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Global Displacement by City Tech Blogger Abu Rashed Chowdhury

Arctic ice coverage is very crucial against the threat of global warming because it acts as a refrigerator to cool down the earth. Instead of absorbing heat from outside sources, the ice reflects back all the heat it gets from the sun into space and helps cool down the earth. As greenhouse gases are increasing in the atmosphere, they cause temperature rise in the troposphere. Global warming affects the Arctic more than any other region of the world. According to National Oceanic and Atmospheric Administration (NOAA), in 2010, the air temperature of the Arctic had increased approximately 4° Celsius compared to a 1968 – 1996 reference period. Satellite data shows that over the past thirty years, arctic ice coverage has decreased 30% by the end of September – the month that marks the end of summer melt season (NSIDC, 2019). As the ice of the Arctic melts, it flows into the ocean and causes sea level rise. If all of the ice sheets of Greenland melt down and flow into the ocean, they will cause the sea level to rise by 7 meters, or 23 feet, and this sea level rise will cause the earth to rotate more slowly (NASA, 2019). If the sea level keeps rising, it will cause lots of coastal land to become submerged under water. This means that those people who are living in coastal line areas will become homeless and eventually need to relocate.

Bangladesh is highly vulnerable to climate change because of its geographic location, low elevation, high population density, and inadequate infrastructure. It has been estimated that by 2050, 1 in every 7 people in Bangladesh will be displaced due to the effects of climate change, and 18 million people may have to be relocated due to sea level rise. 2/3 of the population of Bangladesh live on the coastal line. It is projected that by 2050, with a 50 cm rise of sea level, Bangladesh will lose 11% of its total land, and this will affect 15 million people who are living in the coastal line (EJF, 2019).

When I was in Bangladesh in 2014, I went to visit one of my school friends whose family lives near the river bank of the Padma River. During the tidal cycle in the morning time, some lower ground goes under the water, and in the evening time, that extra water goes away. Therefore, those lands remain empty: no agriculture or planting can be done on those lands because of regular flooding. I saw a broken road go towards the river and end. When I asked if the road was actually meant to end at the river side or not, people responded that the road was supposed to go straight through for a few kilometers to another village, which was totally gone underneath the river water. People pointed out some broken electric pillars still standing in the water. One elderly person told me he had to move his house multiple times because the river took his land. People here in Bangladesh are always in fear that at any time, they can lose the last piece of land that they have and become homeless. Lots of people just build temporary huts in which to live. They live in extreme poverty: most of them don’t have food to eat, and their children can’t go to school because their school has been covered by the river water. When people lose their land, the majority of them move to cities like Dhaka, the Bangladeshi capital. A study conducted in 2012 found that about 1500 families relocated to cities, mainly in Dhaka, and almost all of them cited the changing environment as the main reason for their relocation. People who lose their land because of climate change often end up in urban slums.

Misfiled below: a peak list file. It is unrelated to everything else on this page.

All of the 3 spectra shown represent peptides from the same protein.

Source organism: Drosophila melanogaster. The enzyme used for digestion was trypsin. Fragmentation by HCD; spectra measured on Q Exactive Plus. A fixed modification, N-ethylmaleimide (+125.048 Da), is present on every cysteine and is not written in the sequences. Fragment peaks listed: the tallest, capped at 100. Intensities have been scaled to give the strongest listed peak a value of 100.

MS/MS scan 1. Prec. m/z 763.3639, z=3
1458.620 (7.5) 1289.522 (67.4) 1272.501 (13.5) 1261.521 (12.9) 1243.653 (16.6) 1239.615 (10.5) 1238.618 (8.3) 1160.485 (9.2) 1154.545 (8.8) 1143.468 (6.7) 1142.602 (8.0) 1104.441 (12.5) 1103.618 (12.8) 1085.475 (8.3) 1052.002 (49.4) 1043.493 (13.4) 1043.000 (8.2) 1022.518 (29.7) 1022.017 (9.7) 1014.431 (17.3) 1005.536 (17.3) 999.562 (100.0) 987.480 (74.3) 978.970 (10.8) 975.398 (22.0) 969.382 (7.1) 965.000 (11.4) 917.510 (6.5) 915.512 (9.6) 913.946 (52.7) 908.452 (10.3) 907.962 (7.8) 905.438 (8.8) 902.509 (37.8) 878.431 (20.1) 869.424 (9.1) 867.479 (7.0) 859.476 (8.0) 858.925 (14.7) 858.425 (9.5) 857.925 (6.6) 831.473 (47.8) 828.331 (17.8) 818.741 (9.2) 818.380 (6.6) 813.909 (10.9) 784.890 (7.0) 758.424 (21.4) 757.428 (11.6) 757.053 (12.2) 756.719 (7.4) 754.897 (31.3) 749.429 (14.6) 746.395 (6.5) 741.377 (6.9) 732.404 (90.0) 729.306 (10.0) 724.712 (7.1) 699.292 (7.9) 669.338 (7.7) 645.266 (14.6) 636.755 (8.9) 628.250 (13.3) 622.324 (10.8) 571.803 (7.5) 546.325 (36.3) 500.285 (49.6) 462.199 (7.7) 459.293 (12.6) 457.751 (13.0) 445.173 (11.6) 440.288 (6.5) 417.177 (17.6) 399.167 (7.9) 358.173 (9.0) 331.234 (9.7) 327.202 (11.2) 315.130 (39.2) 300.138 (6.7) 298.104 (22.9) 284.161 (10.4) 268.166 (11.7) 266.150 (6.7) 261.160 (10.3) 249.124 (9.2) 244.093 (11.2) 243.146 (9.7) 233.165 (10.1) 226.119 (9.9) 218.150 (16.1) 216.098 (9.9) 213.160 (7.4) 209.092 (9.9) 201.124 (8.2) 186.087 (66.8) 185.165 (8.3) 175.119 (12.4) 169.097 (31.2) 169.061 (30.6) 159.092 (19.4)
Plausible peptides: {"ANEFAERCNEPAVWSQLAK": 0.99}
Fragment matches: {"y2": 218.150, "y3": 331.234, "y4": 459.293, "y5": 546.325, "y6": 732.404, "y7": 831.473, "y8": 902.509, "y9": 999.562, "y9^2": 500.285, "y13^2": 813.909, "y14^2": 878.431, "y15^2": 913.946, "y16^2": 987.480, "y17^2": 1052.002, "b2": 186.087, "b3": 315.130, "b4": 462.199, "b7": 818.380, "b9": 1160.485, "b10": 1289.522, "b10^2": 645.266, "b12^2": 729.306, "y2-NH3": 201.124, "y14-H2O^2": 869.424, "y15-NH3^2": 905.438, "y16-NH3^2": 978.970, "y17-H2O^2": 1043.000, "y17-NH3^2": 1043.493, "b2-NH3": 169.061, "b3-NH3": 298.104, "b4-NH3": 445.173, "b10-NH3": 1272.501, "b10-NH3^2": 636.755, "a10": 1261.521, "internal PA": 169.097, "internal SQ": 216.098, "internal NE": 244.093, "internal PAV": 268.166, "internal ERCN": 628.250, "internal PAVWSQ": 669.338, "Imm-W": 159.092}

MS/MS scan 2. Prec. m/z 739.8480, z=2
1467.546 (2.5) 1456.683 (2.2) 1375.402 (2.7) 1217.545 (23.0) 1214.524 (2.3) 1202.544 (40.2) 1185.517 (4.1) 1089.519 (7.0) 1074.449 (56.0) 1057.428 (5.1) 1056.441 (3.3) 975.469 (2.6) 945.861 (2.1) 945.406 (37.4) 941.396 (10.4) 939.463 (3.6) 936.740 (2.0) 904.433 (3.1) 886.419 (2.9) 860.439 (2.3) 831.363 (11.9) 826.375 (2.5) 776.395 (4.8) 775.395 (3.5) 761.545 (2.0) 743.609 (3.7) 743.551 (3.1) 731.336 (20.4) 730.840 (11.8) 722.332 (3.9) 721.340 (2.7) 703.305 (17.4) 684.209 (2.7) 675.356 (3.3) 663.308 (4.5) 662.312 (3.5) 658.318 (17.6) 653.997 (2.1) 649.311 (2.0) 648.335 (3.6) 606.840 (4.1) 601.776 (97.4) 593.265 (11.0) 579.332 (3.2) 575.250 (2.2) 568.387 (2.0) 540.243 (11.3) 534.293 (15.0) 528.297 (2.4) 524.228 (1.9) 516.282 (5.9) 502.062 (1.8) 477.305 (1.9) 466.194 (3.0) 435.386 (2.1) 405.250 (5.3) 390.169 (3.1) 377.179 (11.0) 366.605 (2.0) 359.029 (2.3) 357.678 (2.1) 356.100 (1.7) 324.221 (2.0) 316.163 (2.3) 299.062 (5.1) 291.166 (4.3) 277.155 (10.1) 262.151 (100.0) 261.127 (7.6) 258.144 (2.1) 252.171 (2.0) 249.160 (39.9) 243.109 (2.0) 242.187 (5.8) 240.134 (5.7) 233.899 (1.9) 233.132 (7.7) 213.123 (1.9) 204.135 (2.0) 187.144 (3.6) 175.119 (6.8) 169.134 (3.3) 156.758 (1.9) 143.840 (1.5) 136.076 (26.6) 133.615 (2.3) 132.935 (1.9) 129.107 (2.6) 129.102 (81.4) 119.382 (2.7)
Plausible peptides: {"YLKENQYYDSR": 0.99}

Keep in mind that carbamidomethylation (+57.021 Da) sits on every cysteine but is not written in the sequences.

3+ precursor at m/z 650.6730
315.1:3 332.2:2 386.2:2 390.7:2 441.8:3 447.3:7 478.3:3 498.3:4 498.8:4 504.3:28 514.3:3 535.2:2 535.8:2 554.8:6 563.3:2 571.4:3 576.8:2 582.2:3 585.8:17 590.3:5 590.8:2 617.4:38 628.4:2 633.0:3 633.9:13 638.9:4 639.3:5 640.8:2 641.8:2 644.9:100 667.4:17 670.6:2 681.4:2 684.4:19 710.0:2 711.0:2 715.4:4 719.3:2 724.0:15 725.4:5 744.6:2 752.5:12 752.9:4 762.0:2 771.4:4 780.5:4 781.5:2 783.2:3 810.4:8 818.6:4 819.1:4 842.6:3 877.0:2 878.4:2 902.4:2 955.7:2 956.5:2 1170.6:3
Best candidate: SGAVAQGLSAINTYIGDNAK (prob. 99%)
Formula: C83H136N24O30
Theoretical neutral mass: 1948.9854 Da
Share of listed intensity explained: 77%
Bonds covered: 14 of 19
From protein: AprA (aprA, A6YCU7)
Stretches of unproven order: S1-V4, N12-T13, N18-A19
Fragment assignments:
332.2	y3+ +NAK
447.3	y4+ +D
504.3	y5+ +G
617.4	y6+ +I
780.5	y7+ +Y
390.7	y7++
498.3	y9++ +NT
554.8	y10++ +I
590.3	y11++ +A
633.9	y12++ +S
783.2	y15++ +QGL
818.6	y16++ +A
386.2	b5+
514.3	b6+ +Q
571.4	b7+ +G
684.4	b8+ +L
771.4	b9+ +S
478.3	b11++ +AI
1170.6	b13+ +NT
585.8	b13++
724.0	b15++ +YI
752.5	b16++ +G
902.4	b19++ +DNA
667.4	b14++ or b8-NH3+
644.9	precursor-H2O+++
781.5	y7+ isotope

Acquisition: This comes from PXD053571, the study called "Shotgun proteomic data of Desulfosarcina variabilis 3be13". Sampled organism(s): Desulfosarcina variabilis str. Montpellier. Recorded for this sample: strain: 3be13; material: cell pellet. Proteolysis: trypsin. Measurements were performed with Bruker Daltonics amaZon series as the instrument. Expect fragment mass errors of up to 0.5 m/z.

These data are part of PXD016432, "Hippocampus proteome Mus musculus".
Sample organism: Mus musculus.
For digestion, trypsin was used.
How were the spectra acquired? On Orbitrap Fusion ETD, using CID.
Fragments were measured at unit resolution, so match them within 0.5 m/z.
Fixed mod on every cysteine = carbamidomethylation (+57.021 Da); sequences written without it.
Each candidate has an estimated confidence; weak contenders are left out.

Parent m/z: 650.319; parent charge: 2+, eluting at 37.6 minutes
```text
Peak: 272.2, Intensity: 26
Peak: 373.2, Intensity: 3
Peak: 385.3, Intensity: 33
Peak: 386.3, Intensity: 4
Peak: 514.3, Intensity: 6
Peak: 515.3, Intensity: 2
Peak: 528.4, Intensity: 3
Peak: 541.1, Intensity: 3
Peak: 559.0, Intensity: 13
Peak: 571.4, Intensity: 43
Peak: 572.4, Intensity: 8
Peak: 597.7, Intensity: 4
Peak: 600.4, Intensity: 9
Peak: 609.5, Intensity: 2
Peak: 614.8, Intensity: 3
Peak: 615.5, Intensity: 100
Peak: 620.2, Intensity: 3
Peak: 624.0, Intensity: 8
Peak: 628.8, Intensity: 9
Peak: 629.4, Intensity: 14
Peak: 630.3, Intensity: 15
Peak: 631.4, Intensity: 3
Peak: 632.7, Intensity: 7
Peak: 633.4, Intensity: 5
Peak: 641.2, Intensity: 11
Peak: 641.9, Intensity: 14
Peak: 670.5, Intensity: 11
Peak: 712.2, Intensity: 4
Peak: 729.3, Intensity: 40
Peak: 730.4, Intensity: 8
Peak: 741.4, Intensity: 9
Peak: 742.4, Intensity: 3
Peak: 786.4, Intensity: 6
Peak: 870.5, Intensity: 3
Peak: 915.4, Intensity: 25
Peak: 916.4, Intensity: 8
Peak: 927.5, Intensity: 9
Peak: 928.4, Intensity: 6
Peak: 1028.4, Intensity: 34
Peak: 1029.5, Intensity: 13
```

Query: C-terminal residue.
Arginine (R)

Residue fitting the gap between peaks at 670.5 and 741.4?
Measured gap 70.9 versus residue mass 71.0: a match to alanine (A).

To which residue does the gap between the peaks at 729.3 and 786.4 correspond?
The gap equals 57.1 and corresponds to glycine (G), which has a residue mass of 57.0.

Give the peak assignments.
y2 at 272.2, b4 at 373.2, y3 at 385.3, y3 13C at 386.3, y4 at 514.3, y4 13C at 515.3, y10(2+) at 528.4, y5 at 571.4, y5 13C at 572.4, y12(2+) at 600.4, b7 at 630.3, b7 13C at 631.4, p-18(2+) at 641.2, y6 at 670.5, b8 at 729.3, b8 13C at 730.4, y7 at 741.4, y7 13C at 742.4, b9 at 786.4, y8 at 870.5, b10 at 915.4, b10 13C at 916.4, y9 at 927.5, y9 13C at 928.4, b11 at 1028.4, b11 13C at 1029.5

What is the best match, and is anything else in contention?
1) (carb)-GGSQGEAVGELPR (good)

Climate change, or global warming, causes mean temperature rise in the earth; therefore, this excess heat melts the ice in the Arctic and in other regions. This leads to sea level rise which affects the people who live in low-lying coastal areas. Many people lose their houses and lands due to sea level rise, and in many cases, they have to relocate as a result.

 

https://www.thedailystar.net/opinion/environment/news/confronting-climate-refugee-issues-bangladesh-1677019

 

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